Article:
Training is a required part of most changes, and is critical to help people build the knowledge and ability they need to work in a new way. The training plan identifies who will need what training and when. It is important that the training plan be sequenced in a way that allows for awareness and desire building before they are sent to training.
4. Coaching plan
The coaching plan outlines how you will engage with and equip managers and people leaders to lead the change with their own teams. Managers can play a significant role in aiding the change management efforts, but they need to be engaged as employees themselves first and allowed to work through their own change process. Then you can give them the information and tools to lead the same change process with their own teams.
5. Resistance management plan
The resistance management plan provides a strategy for both proactively and reactively addressing resistance. At the outset of a project, anticipated areas of resistance can be identified and proactively planned for: specific activities targeted at potentially resistant groups. This can head off resistance before it becomes a problem. The resistance management plan should also include the process and plan for identifying, understanding, and addressing resistance that comes up throughout the life of the project.
3. Reinforcing change
phase 3 in the 3-phase change processEqually critical but most often overlooked, the third phase helps you create specific action plans for ensuring that the change is sustained. In this phase, project and change teams develop measures and mechanisms to measure how well the change is taking hold, to the see if employees are actually doing their jobs the new way, to identify and correct gaps and to celebrate success. This includes:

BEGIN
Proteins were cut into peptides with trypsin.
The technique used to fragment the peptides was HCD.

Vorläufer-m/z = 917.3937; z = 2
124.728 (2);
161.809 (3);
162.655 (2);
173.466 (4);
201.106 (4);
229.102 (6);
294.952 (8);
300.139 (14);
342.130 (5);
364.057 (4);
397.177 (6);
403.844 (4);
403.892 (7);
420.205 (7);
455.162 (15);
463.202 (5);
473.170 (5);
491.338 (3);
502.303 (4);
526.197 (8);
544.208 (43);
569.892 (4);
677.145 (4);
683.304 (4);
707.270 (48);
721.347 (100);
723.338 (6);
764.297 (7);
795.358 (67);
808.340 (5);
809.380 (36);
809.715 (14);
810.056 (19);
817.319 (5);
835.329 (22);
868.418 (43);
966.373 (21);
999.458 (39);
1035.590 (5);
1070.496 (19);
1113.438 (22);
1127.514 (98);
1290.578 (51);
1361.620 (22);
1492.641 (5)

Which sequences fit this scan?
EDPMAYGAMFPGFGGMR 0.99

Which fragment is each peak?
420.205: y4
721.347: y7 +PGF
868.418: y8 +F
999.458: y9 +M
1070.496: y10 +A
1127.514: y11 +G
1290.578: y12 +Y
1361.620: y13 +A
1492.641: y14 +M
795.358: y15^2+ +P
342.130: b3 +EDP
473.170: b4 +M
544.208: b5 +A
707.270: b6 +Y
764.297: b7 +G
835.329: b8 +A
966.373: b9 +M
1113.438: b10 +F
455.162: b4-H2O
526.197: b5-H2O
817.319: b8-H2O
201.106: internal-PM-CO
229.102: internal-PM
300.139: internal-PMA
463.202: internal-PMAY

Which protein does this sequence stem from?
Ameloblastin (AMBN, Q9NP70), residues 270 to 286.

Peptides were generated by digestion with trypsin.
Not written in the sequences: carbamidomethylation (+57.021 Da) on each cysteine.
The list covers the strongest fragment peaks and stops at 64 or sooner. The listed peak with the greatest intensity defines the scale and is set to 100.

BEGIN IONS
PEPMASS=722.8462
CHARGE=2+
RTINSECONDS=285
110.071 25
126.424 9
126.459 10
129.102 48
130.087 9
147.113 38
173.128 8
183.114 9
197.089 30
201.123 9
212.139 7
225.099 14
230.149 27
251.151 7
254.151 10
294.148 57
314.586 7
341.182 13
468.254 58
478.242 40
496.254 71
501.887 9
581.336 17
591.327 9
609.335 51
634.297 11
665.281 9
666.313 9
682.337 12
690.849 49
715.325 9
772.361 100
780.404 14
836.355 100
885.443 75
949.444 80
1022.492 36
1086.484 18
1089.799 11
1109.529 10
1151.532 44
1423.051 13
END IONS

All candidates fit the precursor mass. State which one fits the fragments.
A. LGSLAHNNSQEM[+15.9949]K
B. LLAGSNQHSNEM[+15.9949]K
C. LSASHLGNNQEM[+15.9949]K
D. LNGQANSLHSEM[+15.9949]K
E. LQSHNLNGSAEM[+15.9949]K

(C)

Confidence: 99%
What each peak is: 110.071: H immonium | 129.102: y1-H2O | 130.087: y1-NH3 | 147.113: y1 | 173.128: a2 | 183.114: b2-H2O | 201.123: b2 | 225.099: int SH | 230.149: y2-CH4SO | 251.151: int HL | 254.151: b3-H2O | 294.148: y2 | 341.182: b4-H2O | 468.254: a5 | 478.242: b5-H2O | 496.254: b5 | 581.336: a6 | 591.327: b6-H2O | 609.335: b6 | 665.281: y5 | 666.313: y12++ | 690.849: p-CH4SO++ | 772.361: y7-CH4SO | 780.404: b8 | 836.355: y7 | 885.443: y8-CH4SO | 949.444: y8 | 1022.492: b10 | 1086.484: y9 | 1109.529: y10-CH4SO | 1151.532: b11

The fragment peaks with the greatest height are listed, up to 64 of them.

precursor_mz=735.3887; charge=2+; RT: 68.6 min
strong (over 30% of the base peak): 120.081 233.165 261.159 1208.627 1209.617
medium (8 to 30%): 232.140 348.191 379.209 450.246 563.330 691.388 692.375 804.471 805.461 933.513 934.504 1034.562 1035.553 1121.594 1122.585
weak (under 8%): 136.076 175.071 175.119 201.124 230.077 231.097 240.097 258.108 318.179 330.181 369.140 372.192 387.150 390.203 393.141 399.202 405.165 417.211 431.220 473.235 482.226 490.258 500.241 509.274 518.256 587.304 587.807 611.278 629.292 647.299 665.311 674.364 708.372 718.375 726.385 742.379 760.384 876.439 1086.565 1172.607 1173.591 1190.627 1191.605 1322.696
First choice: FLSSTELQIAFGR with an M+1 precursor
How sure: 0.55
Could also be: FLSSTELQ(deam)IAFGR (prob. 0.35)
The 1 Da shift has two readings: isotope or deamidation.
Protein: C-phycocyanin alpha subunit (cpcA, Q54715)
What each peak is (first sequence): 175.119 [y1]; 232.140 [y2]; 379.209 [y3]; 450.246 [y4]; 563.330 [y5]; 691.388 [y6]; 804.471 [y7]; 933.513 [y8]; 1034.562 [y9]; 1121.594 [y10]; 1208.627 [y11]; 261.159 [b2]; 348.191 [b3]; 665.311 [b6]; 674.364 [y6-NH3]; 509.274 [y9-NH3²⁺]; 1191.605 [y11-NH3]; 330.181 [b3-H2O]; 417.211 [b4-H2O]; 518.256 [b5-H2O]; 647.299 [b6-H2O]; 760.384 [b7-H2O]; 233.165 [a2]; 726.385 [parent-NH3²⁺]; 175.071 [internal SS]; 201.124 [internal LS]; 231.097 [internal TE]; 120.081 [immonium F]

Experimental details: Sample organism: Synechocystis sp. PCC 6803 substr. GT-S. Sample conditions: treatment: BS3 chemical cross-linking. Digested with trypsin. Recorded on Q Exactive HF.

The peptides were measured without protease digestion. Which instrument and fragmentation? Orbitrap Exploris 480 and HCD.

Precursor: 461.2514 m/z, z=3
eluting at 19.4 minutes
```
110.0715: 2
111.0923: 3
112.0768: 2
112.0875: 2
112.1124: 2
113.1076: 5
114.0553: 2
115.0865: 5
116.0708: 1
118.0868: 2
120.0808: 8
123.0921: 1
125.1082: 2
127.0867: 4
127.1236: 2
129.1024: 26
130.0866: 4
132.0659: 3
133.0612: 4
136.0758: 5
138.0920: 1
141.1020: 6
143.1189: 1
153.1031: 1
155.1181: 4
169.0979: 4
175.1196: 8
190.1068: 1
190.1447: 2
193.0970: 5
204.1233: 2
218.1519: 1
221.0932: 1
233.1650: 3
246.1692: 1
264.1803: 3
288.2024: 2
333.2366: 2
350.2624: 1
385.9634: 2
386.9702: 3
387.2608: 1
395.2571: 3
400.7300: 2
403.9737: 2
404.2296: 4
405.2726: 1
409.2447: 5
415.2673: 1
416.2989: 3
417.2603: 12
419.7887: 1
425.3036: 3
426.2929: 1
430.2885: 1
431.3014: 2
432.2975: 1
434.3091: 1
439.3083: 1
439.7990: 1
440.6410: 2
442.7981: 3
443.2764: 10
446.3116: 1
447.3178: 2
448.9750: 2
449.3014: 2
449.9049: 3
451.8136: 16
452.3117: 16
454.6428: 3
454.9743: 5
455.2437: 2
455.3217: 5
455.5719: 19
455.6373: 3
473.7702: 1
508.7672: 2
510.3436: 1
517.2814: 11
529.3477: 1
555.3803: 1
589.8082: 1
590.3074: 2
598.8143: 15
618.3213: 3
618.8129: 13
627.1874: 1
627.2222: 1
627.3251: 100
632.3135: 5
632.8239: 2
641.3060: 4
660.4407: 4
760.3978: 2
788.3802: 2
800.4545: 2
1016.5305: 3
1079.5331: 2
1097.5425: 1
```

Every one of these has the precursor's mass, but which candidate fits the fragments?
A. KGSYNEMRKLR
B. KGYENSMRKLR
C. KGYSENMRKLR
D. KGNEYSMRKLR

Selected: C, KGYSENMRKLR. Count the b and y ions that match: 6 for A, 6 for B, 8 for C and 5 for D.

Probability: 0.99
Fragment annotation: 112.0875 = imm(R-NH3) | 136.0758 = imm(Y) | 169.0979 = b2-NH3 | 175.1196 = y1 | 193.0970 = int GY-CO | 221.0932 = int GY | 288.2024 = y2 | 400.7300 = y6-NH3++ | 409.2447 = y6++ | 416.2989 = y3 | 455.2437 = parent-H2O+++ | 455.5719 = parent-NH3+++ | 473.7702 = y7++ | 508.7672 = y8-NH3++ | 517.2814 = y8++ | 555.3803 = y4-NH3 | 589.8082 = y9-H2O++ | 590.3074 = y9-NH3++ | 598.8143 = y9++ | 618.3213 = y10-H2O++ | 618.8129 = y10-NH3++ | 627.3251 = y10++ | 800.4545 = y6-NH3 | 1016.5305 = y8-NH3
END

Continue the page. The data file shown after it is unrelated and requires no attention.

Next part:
1. Measuring changes in behavior
As the change is being implemented and the solution of the project is going live, it is important to establish measures to see if people are actually doing their jobs in a new way. These measures will be unique to each project and based on what new behaviors are required of employees in the changed state.
2. Corrective action plans
If gaps are identified and people are not fully adopting and using the new way of working, the change and project team must take action to correct those gaps. It is important to remember ADKAR in this phase and identify accurately why people may not be embracing the change and address the root cause of the gap.
3. Reinforcement mechanisms
Because people are physiologically wired for habit, it is common that even though people may change successfully, they will revert to their old habits unless there are specific measures in place to prevent them from doing so. Reinforcement mechanisms can include continued compliance measuring, ongoing training and coaching.
4. Individual and group recognition approaches
It is vitally important to recognize the hard work people have put in to embracing change. Every person and organization is different, so it is important to look for means of recognition that will resonate with the individuals.
5. Success celebrations
In addition to recognizing the achievements of individuals and groups who have changed successfully, it is important to publically highlight the success of the initiative and provide opportunity to celebrate the hard work that went into getting to a new future state.
6. After-action review
As is common in project management, an after-action review of the change management efforts helps to identify strengths of the change effort to be replicated in future projects, as well as areas where different action should be taken next time to drive a more successful outcome.